This is where we form our initial bond with the protagonist — the main character, the hero — of the story. Where we develop our natural attraction to him or her. Where we see that they’re someone we want to root for.
Step 2: Increasing Conflict…
Here, the protagonist is taken out of the ordinary, into a world of complexities and challenges. They have a goal, but there are many barriers standing in the way.
Everything seems to be going wrong. Their success is in doubt.
If something could go wrong, it will. And it’s not long before everything seems lost.
Step 3: The Resolution…
Just when we think the protagonist is doomed, they bring it back from the brink.
Conflict is resolved.
Challenges are overcome.
They reach their goal — and it changes their life completely.
There are a million ways to tell this story…
I chose to dramatize the example, because that version of it is so universal.
In The Prestige, the setup is the pledge, the introduction of the ordinary thing. The turn is the increasing conflict, where you do something extraordinary. The prestige is the resolution, where you bring it back.
In a tragedy, the resolution goes against the protagonist, and the resolution reveals that they will be consumed by the conflict and never reach their goals.
In story selling, it’s a bit different. You’re not telling exclusively to entertain. But you can still apply the principle.
For example, at the outset of this essay I told the story of Ken McCarthy and The System Seminar. The setup is that he did these seminars every year. The increasing conflict was that he gave away so much content, you’d assume it would hurt him. The resolution was that it turned out to actually help.
It’s made more compelling because it follows this simple 3-part dramatic structure.
Here’s a good trick I once learned from John Carlton…
John Carlton is one of the most successful copywriters alive today. He’s well respected among copywriters and entrepreneurs. And he occasionally shares his secrets.
He teaches a 3-sentence story trick. The idea is to condense the guts of your story down to just 3 sentences.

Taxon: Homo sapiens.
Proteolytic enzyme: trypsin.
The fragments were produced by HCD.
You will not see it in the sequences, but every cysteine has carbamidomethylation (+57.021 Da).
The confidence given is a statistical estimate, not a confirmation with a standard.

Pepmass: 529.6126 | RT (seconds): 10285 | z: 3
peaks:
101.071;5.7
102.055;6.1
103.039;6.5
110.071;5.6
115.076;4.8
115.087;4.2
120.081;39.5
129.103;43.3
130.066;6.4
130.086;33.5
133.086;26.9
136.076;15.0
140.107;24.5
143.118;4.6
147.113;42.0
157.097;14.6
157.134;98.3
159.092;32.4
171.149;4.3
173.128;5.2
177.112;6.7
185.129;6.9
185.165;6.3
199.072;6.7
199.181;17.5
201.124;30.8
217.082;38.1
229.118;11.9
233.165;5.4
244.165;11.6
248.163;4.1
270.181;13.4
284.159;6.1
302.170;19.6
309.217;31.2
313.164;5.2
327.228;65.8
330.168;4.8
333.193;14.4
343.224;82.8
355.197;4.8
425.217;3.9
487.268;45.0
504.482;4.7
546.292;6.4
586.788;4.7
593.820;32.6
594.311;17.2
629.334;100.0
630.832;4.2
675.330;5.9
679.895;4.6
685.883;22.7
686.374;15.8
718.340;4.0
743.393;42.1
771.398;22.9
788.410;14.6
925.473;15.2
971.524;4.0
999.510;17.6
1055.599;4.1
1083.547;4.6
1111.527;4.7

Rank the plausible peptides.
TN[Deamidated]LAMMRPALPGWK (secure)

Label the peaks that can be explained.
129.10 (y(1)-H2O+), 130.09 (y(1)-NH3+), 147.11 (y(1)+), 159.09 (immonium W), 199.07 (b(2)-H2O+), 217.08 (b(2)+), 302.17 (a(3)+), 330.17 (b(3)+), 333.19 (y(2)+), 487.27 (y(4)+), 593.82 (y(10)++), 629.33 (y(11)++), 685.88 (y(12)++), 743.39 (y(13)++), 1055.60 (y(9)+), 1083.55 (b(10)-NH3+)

Each sentence follows a step of the 3-Step Story Formula.
The Setup: When I came out of the master bathroom at 4 AM, I saw a man streak by me, for the front door — a robber!
Increasing Conflict: I attacked the guy as he tried to get out the front door, my iPad in hand, landing a good 5 or 6 punches.
The Resolution: I watched him run away down our street as my wife called the police — who responded quick and caught him before he left the neighborhood.
The Setup: Boardroom’s founder, Marty Edelston, passed away before he could fulfill a life goal of bringing together all his marketing mentors for a big seminar.
Increasing Conflict: So his right-hand-man, Brian Kurtz, reached out to all these top marketing names — some of whom had retired — to ask if they’d come together just once in celebration of Marty.
The Resolution: One-by-one, the best said “yes,” and The Titans of Direct Response turned into a once-in-a-lifetime seminar.
You get the point.
Once you get this, it’s incredibly easy to tell compelling stories!
That’s the power of formulas and templates.
You don’t have to come up with awesome stories out of nowhere. You simply have to look around, because they’re already out there.
Then, you start to fill in details.
You find a way to make The Setup as compelling as possible, to get the reader, listener, or viewer on the protagonist’s side before the story really begins.
Then, you use Increasing Conflict to up the emotional ante of the story, making the audience root for the main character as they fight to overcome the obstacles.
Finally, you bring it to an end with The Resolution, where challenges are ended one way or another.
It’s all about fitting the details in, and telling them in the most compelling way.
The exact same thing applies to using Selling Story templates, like those I’m sharing as part of the Story Selling Master Class.
This is gonna be good!
Yours for bigger breakthroughs,